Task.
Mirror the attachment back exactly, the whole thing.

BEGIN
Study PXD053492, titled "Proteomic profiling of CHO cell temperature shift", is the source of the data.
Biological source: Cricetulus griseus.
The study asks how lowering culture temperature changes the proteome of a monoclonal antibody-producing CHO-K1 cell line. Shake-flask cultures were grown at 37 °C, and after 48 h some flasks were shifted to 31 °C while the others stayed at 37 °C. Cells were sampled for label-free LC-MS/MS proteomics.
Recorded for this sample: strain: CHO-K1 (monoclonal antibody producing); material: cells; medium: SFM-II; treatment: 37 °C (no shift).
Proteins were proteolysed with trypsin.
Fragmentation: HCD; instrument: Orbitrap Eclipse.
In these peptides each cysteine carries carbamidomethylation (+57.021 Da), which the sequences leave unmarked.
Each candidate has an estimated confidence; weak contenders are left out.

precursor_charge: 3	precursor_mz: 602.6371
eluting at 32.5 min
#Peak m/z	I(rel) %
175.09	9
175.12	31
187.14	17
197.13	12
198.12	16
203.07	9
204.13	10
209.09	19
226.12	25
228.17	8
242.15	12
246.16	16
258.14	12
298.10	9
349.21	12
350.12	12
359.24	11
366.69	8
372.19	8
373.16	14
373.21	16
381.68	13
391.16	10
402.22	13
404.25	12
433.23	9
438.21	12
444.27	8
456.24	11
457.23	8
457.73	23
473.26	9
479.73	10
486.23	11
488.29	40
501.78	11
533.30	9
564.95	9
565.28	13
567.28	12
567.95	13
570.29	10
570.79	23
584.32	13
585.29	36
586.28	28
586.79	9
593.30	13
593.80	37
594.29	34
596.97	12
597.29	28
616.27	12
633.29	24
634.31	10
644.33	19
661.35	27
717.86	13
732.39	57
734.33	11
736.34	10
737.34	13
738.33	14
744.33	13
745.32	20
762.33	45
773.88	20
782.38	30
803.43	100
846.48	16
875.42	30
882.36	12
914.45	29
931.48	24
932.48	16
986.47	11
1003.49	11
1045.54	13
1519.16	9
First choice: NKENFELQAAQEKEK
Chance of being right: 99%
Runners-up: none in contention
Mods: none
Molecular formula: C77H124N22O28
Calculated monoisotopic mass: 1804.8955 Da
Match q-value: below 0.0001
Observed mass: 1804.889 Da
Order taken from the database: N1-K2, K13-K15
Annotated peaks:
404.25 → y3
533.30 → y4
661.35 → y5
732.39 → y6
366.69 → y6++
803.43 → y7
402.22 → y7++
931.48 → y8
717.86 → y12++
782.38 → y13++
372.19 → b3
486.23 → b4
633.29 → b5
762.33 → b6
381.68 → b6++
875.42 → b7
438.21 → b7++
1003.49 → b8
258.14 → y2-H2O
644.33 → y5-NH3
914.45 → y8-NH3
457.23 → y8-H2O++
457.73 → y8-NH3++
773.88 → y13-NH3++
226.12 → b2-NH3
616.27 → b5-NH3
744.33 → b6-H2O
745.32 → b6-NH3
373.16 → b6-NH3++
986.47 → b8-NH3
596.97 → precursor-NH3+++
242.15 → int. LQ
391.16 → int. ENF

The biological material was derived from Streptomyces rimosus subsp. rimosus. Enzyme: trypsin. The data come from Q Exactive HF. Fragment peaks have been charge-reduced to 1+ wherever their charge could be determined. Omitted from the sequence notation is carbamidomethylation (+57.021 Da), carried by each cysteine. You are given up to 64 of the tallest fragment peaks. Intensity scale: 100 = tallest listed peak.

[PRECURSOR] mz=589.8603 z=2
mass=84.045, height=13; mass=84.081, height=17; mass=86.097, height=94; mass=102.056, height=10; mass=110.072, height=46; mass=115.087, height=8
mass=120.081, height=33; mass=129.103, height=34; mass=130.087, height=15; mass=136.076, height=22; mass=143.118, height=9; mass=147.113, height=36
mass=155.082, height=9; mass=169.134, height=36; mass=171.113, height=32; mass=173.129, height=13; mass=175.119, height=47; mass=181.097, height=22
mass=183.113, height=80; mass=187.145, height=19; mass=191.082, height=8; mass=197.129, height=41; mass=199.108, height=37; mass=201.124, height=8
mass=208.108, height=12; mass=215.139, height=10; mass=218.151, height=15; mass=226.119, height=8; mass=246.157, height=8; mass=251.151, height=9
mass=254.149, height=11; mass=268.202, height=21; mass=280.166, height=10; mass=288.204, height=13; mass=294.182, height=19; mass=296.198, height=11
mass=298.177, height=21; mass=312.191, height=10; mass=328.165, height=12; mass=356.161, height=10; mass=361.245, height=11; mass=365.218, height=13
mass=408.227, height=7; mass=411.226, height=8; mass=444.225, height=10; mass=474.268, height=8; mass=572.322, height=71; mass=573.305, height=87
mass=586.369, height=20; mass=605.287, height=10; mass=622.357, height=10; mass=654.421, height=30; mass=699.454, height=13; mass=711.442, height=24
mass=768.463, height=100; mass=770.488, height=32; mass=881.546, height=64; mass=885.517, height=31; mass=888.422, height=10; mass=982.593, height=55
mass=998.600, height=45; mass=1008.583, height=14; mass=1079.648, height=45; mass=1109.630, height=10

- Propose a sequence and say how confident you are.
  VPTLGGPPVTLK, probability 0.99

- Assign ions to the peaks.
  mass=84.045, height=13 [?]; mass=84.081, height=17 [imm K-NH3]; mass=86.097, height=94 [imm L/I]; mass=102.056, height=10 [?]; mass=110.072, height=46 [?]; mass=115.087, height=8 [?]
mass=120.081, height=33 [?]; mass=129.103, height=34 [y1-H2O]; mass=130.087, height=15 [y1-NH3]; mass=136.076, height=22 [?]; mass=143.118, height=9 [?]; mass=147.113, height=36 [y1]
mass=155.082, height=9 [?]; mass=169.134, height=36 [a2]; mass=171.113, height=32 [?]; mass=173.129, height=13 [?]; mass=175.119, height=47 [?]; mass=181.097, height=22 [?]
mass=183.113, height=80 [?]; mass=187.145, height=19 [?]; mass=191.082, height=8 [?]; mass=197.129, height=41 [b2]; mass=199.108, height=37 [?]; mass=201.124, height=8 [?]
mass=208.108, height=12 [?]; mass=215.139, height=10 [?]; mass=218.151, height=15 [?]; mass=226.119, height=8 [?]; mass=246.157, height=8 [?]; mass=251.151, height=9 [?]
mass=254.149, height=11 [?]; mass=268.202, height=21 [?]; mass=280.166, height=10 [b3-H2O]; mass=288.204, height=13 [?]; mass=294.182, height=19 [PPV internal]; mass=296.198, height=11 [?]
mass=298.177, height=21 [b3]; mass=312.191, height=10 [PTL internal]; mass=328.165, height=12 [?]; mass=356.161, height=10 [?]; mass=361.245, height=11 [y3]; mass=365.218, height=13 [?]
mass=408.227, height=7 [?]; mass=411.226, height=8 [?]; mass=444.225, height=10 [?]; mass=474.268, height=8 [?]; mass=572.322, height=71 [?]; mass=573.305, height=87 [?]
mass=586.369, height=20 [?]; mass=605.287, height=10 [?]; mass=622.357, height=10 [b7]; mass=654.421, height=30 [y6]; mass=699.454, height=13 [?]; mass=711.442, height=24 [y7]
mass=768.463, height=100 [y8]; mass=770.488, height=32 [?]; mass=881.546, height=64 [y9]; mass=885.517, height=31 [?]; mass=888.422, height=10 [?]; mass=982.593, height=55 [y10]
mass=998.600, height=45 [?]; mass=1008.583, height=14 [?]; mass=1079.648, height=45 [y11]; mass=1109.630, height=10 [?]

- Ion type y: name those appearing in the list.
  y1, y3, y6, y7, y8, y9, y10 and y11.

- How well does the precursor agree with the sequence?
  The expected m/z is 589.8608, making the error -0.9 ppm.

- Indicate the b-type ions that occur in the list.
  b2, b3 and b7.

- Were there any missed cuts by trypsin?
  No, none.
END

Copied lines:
Study PXD053492, titled "Proteomic profiling of CHO cell temperature shift", is the source of the data.
Biological source: Cricetulus griseus.
The study asks how lowering culture temperature changes the proteome of a monoclonal antibody-producing CHO-K1 cell line. Shake-flask cultures were grown at 37 °C, and after 48 h some flasks were shifted to 31 °C while the others stayed at 37 °C. Cells were sampled for label-free LC-MS/MS proteomics.
Recorded for this sample: strain: CHO-K1 (monoclonal antibody producing); material: cells; medium: SFM-II; treatment: 37 °C (no shift).
Proteins were proteolysed with trypsin.
Fragmentation: HCD; instrument: Orbitrap Eclipse.
In these peptides each cysteine carries carbamidomethylation (+57.021 Da), which the sequences leave unmarked.
Each candidate has an estimated confidence; weak contenders are left out.

precursor_charge: 3	precursor_mz: 602.6371
eluting at 32.5 min
#Peak m/z	I(rel) %
175.09	9
175.12	31
187.14	17
197.13	12
198.12	16
203.07	9
204.13	10
209.09	19
226.12	25
228.17	8
242.15	12
246.16	16
258.14	12
298.10	9
349.21	12
350.12	12
359.24	11
366.69	8
372.19	8
373.16	14
373.21	16
381.68	13
391.16	10
402.22	13
404.25	12
433.23	9
438.21	12
444.27	8
456.24	11
457.23	8
457.73	23
473.26	9
479.73	10
486.23	11
488.29	40
501.78	11
533.30	9
564.95	9
565.28	13
567.28	12
567.95	13
570.29	10
570.79	23
584.32	13
585.29	36
586.28	28
586.79	9
593.30	13
593.80	37
594.29	34
596.97	12
597.29	28
616.27	12
633.29	24
634.31	10
644.33	19
661.35	27
717.86	13
732.39	57
734.33	11
736.34	10
737.34	13
738.33	14
744.33	13
745.32	20
762.33	45
773.88	20
782.38	30
803.43	100
846.48	16
875.42	30
882.36	12
914.45	29
931.48	24
932.48	16
986.47	11
1003.49	11
1045.54	13
1519.16	9
First choice: NKENFELQAAQEKEK
Chance of being right: 99%
Runners-up: none in contention
Mods: none
Molecular formula: C77H124N22O28
Calculated monoisotopic mass: 1804.8955 Da
Match q-value: below 0.0001
Observed mass: 1804.889 Da
Order taken from the database: N1-K2, K13-K15
Annotated peaks:
404.25 → y3
533.30 → y4
661.35 → y5
732.39 → y6
366.69 → y6++
803.43 → y7
402.22 → y7++
931.48 → y8
717.86 → y12++
782.38 → y13++
372.19 → b3
486.23 → b4
633.29 → b5
762.33 → b6
381.68 → b6++
875.42 → b7
438.21 → b7++
1003.49 → b8
258.14 → y2-H2O
644.33 → y5-NH3
914.45 → y8-NH3
457.23 → y8-H2O++
457.73 → y8-NH3++
773.88 → y13-NH3++
226.12 → b2-NH3
616.27 → b5-NH3
744.33 → b6-H2O
745.32 → b6-NH3
373.16 → b6-NH3++
986.47 → b8-NH3
596.97 → precursor-NH3+++
242.15 → int. LQ
391.16 → int. ENF

The biological material was derived from Streptomyces rimosus subsp. rimosus. Enzyme: trypsin. The data come from Q Exactive HF. Fragment peaks have been charge-reduced to 1+ wherever their charge could be determined. Omitted from the sequence notation is carbamidomethylation (+57.021 Da), carried by each cysteine. You are given up to 64 of the tallest fragment peaks. Intensity scale: 100 = tallest listed peak.

[PRECURSOR] mz=589.8603 z=2
mass=84.045, height=13; mass=84.081, height=17; mass=86.097, height=94; mass=102.056, height=10; mass=110.072, height=46; mass=115.087, height=8
mass=120.081, height=33; mass=129.103, height=34; mass=130.087, height=15; mass=136.076, height=22; mass=143.118, height=9; mass=147.113, height=36
mass=155.082, height=9; mass=169.134, height=36; mass=171.113, height=32; mass=173.129, height=13; mass=175.119, height=47; mass=181.097, height=22
mass=183.113, height=80; mass=187.145, height=19; mass=191.082, height=8; mass=197.129, height=41; mass=199.108, height=37; mass=201.124, height=8
mass=208.108, height=12; mass=215.139, height=10; mass=218.151, height=15; mass=226.119, height=8; mass=246.157, height=8; mass=251.151, height=9
mass=254.149, height=11; mass=268.202, height=21; mass=280.166, height=10; mass=288.204, height=13; mass=294.182, height=19; mass=296.198, height=11
mass=298.177, height=21; mass=312.191, height=10; mass=328.165, height=12; mass=356.161, height=10; mass=361.245, height=11; mass=365.218, height=13
mass=408.227, height=7; mass=411.226, height=8; mass=444.225, height=10; mass=474.268, height=8; mass=572.322, height=71; mass=573.305, height=87
mass=586.369, height=20; mass=605.287, height=10; mass=622.357, height=10; mass=654.421, height=30; mass=699.454, height=13; mass=711.442, height=24
mass=768.463, height=100; mass=770.488, height=32; mass=881.546, height=64; mass=885.517, height=31; mass=888.422, height=10; mass=982.593, height=55
mass=998.600, height=45; mass=1008.583, height=14; mass=1079.648, height=45; mass=1109.630, height=10

- Propose a sequence and say how confident you are.
  VPTLGGPPVTLK, probability 0.99

- Assign ions to the peaks.
  mass=84.045, height=13 [?]; mass=84.081, height=17 [imm K-NH3]; mass=86.097, height=94 [imm L/I]; mass=102.056, height=10 [?]; mass=110.072, height=46 [?]; mass=115.087, height=8 [?]
mass=120.081, height=33 [?]; mass=129.103, height=34 [y1-H2O]; mass=130.087, height=15 [y1-NH3]; mass=136.076, height=22 [?]; mass=143.118, height=9 [?]; mass=147.113, height=36 [y1]
mass=155.082, height=9 [?]; mass=169.134, height=36 [a2]; mass=171.113, height=32 [?]; mass=173.129, height=13 [?]; mass=175.119, height=47 [?]; mass=181.097, height=22 [?]
mass=183.113, height=80 [?]; mass=187.145, height=19 [?]; mass=191.082, height=8 [?]; mass=197.129, height=41 [b2]; mass=199.108, height=37 [?]; mass=201.124, height=8 [?]
mass=208.108, height=12 [?]; mass=215.139, height=10 [?]; mass=218.151, height=15 [?]; mass=226.119, height=8 [?]; mass=246.157, height=8 [?]; mass=251.151, height=9 [?]
mass=254.149, height=11 [?]; mass=268.202, height=21 [?]; mass=280.166, height=10 [b3-H2O]; mass=288.204, height=13 [?]; mass=294.182, height=19 [PPV internal]; mass=296.198, height=11 [?]
mass=298.177, height=21 [b3]; mass=312.191, height=10 [PTL internal]; mass=328.165, height=12 [?]; mass=356.161, height=10 [?]; mass=361.245, height=11 [y3]; mass=365.218, height=13 [?]
mass=408.227, height=7 [?]; mass=411.226, height=8 [?]; mass=444.225, height=10 [?]; mass=474.268, height=8 [?]; mass=572.322, height=71 [?]; mass=573.305, height=87 [?]
mass=586.369, height=20 [?]; mass=605.287, height=10 [?]; mass=622.357, height=10 [b7]; mass=654.421, height=30 [y6]; mass=699.454, height=13 [?]; mass=711.442, height=24 [y7]
mass=768.463, height=100 [y8]; mass=770.488, height=32 [?]; mass=881.546, height=64 [y9]; mass=885.517, height=31 [?]; mass=888.422, height=10 [?]; mass=982.593, height=55 [y10]
mass=998.600, height=45 [?]; mass=1008.583, height=14 [?]; mass=1079.648, height=45 [y11]; mass=1109.630, height=10 [?]

- Ion type y: name those appearing in the list.
  y1, y3, y6, y7, y8, y9, y10 and y11.

- How well does the precursor agree with the sequence?
  The expected m/z is 589.8608, making the error -0.9 ppm.

- Indicate the b-type ions that occur in the list.
  b2, b3 and b7.

- Were there any missed cuts by trypsin?
  No, none.